No wait or hassle for passport — to state museums
Like the library passport program in which people could visit libraries and get a stamp on a special passport booklet to show they had been there, a Seattle woman has created a similar museum passport program. She has 23 state museums signed on, where visitors can learn not only about the museums, but get a stamp in their passport booklets.
Seattle Times staff reporter
Museum Passport Program• Bellevue Arts Museum
• Burke Museum, Seattle
• Children's Museum of Tacoma
• Edmonds Historical Museum
• Frye Art Museum, Seattle
• Hands On Children's Museum, Olympia
• Henry Art Gallery, Seattle
• Imagine Children's Museum, Everett
• KidQuest Children's Museum, Bellevue
• Maryhill Museum, Goldendale
• Mobius Kids Children's Museum, Spokane
• Museum of Glass, Tacoma
• Museum of History & Industry, Seattle
• Nordic Heritage Museum, Seattle
• Northwest Museum of Arts & Culture, Spokane
• Olympic Sculpture Park, Seattle
• Rosalie Whyel Museum of Doll Art, Bellevue
• Seattle Art Museum
• Seattle Asian Art Museum
• Skagit County Historical Museum, La Conner
• State Capital Museum, Olympia
• Tacoma Art Museum
• Washington State History Museum, Tacoma
Source: Carla Humrich
Last year, Carla Humrich took her 6-year-old granddaughter to every Seattle public library as part of its passport program, where people could visit each branch and get a unique stamp on a special passport booklet to show they had been there.
"They inspired me," said Humrich, who is launching a similar museum passport program this week. She has 23 museums in the state signed on, where visitors can learn not only about the museums, but also get a stamp in their passport booklets.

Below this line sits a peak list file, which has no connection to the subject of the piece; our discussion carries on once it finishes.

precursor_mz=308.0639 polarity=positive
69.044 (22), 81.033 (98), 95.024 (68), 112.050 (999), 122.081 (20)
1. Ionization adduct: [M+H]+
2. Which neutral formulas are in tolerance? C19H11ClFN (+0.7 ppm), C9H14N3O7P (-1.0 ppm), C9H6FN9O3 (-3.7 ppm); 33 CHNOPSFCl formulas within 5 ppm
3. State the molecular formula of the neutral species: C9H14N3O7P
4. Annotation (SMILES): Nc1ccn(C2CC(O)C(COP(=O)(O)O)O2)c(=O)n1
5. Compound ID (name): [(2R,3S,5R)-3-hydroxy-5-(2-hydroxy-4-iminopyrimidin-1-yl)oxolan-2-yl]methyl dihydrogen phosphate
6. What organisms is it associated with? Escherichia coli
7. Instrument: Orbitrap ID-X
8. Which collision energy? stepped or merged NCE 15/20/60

"I've always loved museums," said Humrich, an architect. "I started thinking about it last summer and contacted all the museums I could find. I was able to bring it together."
With a $550 grant from the Seattle Office of Arts and Cultural Affairs, Humrich printed 1,500 booklets for the museums, most in the Seattle area. Some museums, along with the city, have helped with the printing costs.
She put together the 45-page passport booklets, listing all the museums with information about each one, including hours, price, websites and photographs. "I thought, what a fabulous idea for museums," said Humrich, who, as an architect, said she could do the graphic design of the booklets.
The passport program, which Humrich calls "Awesome Museums of Washington State," will run through December.
Unlike the Seattle library program, Humrich has no prizes for those who fill their passport, other than the personal accomplishment. And there's no museum discount with the passport.
Humrich said she plans to visit all 23 museums, passport in hand, with her granddaughter Jocelyn.
Lori Patrick, with the city's Office of Arts and Cultural Affairs, said the office decided to help Humrich because its smART ventures program encourages innovation.
"That's exactly what Carla's museum-passport project does," Patrick said. "It was an interesting project because she's a community member making a difference, an individual who has a great idea who can make a difference broadly in the community through arts."
Patrick also praised Humrich's project because it already had moved beyond the idea phase and was ready to go.
Since launching the smART ventures program in 2006, the Seattle Office of Arts & Cultural Affairs has invested about $188,000 in 218 projects.
Nicky Ducommun, with the Museum of History & Industry, which received 50 booklets Tuesday, said she's excited about the program.
"It gives something to our patrons, a memento of their visit," she said. "And it's fun for people."
Humrich said she always wanted to design a museum, and this was the next best thing. She hopes her passport project might help draw people to museums even in this tough economy.
"In these times, everyone needs our support," she said. "I hope it helps."
Susan Gilmore: 206-464-2054 or email@example.com